Waste Heat Recovery: A Special Case | Open Access Journals

ISSN: 2319-9873

Waste Heat Recovery: A Special Case

Mohammad S*, Salahuddin H, Al-Far A and Al-khatib L

Department of Mechanical Engineering, University of Jordan, Jordan

*Corresponding Author:
Mohammad S
Department of Mechanical Engineering
University of Jordan, Jordan
E-mail: m.soubeh@hotmail.com

Received: 18 August 2015 Accepted: 08 October 2015 Published: 15 October 2015

Visit for more related articles at Research & Reviews: Journal of Engineering and Technology

Abstract

Lafarge Cement Factory at Al-Fuhais (Jordan) was marked of having some energy issues which required performing site visits for defining, locating and gathering any required information related to the energy issue. Considerable amounts of waste energy were detected in exhaust gases. Moving a light spot into the exhaust gases led to quantify their available heat content and then to look for an implementation for the recovered expelled energy. Among many alternatives, electricity generation was chosen by introducing an Organic Rankine Cycle (ORC) as an intermediary system between the hot exhaust gases and ambient. The operating conditions for the ORC were optimized to capture the expelled energy. For the selected working fluid (refrigerant R-123), the efficiency of ORC was found to be 14.45%. The recovered energy was found monthly varying in range of [239.9, 271.6] MW.hr, this represents only 2.66 – 3% of factory's electricity consumption. Cost saving of 500,000 $ (2.82%) from the annually total amount spent on electricity was attained.

Keywords

Heat, Energy, Organic Rankine Cycle (ORC).

Introduction

The main aim is to lift the energy efficiency in Lafarge factory by recovering the waste heat. Energy bills have major effect upon cement production. Being more efficient in energy usage leads to reducing the amount of money spent on energy; thus, getting lower production costs and thereby better competitive place. Economic and environmental aspects of being more energy efficient could be seen through [1]:

• Using the exhaust gases in any production process where heat is a key role saves the costs of cooling and filtering of exhaust gases before discharging them into the atmosphere.

• Generating electricity (for example) from the recovered waste heat would shrink the electricity bill. The more the electricity generated from waste heat source the greater the shrinkage in electricity bill.

• Waste heat recovery prevents harming the environment by lowering the high temperatures of exhaust gases.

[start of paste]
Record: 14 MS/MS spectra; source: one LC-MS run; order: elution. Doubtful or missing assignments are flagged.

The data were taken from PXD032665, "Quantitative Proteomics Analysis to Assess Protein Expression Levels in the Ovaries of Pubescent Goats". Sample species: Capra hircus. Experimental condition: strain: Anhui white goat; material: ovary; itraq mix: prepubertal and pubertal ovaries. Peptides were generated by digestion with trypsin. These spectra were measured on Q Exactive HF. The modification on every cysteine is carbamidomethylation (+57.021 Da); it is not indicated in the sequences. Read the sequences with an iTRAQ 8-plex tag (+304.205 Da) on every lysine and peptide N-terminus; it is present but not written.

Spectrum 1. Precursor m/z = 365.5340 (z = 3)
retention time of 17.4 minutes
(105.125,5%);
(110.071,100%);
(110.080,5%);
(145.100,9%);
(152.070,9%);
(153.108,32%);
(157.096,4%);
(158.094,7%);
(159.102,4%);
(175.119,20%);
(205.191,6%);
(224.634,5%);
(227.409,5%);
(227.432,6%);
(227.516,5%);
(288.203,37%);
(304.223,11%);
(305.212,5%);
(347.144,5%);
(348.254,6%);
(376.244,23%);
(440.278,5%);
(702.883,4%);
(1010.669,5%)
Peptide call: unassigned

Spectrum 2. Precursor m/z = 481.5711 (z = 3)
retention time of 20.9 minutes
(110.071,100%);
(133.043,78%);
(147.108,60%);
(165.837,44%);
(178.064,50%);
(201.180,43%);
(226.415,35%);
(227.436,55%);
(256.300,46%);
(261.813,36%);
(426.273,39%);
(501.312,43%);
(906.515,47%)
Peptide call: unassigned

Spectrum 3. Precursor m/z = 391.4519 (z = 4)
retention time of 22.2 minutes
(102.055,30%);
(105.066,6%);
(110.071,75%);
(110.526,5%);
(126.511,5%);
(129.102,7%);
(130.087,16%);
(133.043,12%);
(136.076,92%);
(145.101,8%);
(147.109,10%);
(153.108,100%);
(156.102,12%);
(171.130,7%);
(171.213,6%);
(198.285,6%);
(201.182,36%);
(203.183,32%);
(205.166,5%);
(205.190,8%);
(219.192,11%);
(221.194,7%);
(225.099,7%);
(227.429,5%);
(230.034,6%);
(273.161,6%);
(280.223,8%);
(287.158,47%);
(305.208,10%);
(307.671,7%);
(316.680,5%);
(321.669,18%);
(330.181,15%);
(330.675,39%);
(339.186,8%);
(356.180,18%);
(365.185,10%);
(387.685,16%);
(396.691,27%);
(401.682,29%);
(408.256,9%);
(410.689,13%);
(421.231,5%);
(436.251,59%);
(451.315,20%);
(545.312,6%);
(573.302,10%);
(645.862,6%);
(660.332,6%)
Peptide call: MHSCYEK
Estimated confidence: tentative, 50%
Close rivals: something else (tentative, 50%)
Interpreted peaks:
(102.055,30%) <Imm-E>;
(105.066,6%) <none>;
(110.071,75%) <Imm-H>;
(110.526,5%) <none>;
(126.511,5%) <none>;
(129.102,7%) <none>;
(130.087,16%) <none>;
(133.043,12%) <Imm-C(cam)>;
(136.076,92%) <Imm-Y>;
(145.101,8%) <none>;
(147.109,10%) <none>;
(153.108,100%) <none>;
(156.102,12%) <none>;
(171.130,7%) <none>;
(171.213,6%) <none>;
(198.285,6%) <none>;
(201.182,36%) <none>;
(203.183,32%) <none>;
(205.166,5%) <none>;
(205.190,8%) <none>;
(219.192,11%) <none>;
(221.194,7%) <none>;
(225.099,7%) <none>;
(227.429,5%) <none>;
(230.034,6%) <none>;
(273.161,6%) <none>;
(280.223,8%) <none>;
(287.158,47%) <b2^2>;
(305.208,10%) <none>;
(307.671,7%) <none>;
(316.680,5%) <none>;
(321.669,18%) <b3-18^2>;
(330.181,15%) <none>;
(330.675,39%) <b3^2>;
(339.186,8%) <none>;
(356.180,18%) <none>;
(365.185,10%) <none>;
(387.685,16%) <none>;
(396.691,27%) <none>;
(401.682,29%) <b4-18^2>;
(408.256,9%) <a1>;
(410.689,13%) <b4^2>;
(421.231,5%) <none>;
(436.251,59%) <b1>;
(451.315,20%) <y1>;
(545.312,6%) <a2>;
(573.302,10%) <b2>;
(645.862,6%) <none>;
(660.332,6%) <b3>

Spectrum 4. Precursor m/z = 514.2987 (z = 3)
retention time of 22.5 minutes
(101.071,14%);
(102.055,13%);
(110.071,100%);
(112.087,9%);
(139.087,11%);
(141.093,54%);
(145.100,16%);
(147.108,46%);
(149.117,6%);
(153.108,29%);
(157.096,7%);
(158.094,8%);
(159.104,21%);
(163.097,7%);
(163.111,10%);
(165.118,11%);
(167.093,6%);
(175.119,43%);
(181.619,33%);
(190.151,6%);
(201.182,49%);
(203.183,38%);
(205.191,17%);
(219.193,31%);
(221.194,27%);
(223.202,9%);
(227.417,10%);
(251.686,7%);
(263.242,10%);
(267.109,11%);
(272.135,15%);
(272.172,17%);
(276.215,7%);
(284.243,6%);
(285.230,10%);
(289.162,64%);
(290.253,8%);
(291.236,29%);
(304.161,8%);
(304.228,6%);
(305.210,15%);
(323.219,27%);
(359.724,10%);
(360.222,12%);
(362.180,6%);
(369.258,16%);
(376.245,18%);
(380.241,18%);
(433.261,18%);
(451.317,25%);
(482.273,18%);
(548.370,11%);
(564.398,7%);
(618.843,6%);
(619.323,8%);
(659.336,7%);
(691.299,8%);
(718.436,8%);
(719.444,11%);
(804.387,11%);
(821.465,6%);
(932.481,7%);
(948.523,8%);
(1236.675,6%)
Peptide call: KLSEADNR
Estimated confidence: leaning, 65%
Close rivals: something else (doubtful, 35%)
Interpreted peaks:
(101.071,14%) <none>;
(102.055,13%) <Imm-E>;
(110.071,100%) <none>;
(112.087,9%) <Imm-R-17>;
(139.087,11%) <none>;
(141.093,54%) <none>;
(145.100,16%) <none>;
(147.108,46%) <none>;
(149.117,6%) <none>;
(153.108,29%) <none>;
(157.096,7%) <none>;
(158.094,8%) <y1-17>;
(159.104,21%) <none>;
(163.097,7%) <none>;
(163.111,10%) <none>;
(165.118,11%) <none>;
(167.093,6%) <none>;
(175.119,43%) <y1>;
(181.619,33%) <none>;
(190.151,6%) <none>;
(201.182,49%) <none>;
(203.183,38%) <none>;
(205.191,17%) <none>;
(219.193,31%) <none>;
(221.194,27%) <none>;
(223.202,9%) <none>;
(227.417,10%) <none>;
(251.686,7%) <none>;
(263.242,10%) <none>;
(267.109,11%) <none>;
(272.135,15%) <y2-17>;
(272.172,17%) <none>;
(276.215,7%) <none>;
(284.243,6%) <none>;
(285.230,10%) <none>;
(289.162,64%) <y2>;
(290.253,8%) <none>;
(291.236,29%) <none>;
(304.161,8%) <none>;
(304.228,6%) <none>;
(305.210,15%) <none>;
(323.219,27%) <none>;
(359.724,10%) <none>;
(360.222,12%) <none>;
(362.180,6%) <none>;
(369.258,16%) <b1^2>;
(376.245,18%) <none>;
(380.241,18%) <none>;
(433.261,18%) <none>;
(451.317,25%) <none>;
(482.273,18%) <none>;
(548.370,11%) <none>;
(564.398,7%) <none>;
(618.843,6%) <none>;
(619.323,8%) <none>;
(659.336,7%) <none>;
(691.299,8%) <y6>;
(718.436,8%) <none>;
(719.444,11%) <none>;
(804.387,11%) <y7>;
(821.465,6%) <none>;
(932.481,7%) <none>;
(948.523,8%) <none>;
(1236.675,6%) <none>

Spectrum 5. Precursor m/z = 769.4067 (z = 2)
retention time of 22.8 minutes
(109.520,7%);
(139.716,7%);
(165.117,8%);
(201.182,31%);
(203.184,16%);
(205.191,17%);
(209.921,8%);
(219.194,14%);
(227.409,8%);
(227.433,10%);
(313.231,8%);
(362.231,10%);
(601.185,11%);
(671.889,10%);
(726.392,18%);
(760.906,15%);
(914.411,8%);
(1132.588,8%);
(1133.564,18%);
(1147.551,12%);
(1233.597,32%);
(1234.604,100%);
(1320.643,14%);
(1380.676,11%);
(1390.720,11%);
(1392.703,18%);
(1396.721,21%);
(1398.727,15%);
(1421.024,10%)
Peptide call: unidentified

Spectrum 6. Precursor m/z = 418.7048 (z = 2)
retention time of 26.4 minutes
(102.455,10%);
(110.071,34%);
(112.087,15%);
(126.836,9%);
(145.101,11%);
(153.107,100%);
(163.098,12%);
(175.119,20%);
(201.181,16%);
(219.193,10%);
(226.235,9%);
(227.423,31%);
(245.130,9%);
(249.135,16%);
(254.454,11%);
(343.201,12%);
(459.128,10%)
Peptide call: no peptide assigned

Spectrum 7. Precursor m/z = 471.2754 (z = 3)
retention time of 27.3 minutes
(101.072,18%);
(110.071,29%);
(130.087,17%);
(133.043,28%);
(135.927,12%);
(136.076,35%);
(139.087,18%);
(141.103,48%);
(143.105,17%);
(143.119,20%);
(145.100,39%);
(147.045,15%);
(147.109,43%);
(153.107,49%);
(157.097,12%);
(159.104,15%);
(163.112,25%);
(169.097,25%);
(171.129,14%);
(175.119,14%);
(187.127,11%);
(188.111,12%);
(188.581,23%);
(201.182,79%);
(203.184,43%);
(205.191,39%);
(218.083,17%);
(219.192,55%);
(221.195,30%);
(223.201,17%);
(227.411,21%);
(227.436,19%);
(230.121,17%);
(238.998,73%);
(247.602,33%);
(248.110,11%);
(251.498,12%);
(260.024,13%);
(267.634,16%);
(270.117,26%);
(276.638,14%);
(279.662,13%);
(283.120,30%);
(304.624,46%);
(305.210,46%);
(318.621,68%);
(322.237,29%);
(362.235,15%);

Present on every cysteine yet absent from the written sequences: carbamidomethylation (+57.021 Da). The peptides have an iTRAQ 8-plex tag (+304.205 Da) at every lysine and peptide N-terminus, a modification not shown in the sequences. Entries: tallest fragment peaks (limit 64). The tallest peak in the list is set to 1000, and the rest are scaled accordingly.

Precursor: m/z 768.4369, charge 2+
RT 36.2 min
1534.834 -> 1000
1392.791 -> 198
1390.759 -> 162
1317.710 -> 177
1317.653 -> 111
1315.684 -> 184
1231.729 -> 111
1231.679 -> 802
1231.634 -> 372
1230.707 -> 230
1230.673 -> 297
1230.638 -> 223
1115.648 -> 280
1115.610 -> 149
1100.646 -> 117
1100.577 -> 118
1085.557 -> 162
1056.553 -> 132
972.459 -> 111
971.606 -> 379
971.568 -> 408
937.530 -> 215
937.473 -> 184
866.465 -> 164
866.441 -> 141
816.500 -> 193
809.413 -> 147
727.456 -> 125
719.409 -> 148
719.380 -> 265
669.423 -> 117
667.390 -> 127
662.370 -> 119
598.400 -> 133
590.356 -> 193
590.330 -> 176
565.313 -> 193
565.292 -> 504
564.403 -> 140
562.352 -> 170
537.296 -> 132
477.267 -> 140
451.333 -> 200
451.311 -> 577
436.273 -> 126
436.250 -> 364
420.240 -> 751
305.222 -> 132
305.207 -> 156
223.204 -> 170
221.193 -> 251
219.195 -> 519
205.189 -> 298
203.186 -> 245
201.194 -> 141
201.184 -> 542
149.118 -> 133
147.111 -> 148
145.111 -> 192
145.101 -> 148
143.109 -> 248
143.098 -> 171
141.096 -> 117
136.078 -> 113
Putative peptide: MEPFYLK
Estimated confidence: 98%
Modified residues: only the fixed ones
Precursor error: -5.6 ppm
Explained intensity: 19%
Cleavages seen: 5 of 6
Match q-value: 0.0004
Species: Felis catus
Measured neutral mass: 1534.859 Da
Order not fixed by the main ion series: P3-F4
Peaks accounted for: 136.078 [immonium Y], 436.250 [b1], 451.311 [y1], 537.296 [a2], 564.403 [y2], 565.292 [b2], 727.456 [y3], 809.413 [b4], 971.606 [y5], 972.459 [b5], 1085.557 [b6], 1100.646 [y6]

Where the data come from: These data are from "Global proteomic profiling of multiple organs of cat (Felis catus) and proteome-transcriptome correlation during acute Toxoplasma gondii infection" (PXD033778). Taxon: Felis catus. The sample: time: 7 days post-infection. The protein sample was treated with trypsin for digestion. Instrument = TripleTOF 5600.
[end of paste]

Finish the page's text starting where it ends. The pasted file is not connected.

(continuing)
This project is meant to look for an opportunity of being more efficient in energy usage. Once found, the trend was to optimize the operation conditions for various components of WHR unit to recover the maximum amount of expelled energy without designing or selecting them individually.

Methodology

Lafarge cement factory in Al-Fuhais is one of the main cement factories in Jordan and fortunately it has waste heat issue with increasing in production due to increasing demand. This encourages the consideration of moving Lafarge factory into a light spot to study the possibility of recovering its waste heat and converting it to a more usable form of energy. This requires a clear well thoughtful plan to understand, analyze and solve the waste heat issue in the best way.

The following are the procedures which were taken and implemented to reach to the best results (Figure 1).

engineering-technology-Implemented-project-procedure

Figure 1: Implemented project procedure.

Site visits

Defining and locating the energy issue, then gathering the required data (Figure 2).

engineering-technology-Factory-layout-principal-processes

Figure 2: Factory layout with principal processes data.

Energy analysis

Once all energy uses have been identified and quantified, analysis begins to estimate the amount of heat content in exhaust gases being discharged in order to determine the available energy that can be recovered, since energy is a system-environment property, it is necessary to consider the geographical location and weather data of factory while calculating the available energy (Figures 3 and 4).

engineering-technology-The-average-monthly-temperature

Figure 3: The average monthly temperature variation throughout the year.

engineering-technology-Maximum-heat-potential-available

Figure 4: Maximum heat potential and available energy variation.

Thermodynamic Cycle Selection

After specifying the amount of recovered energy from waste exhaust gases, it is necessary now to look for an implementation to utilize the available recovered energy in-hand. Employing this recovered energy in serving factory needs could be implemented through different waste heat recovery methods. Electricity generating using Organic Rankine Cycle (ORC) instead of using Steam Rankine Cycle or Kalina Cycle because the conditions of factory waste heat and factory requirements are all met in ORC features. This makes choosing ORC for waste heat recovery become much reasonable since ORC features tend to be the most optimized alternative.

Modeling of ORC

ORC is designed to work in a steady state at the sub-critical region. The condenser saturation temperature is designed to be above the ambient temperature at summer with a minimum difference of 7°C. The isentropic pump efficiency, isentropic and mechanical turbine efficiencies are known [1]. Further assumptions are: that state-1 at the pump inlet is saturated liquid and the heat exchanger has a specified effectiveness. Also, it is assumed that there is no pressure drop and heat loss through the pipelines and cycle components. The working fluid at the inlet of the turbine (state-3) is saturated vapor. Isentropic efficiencies for different components and heat exchanger effectiveness are as following: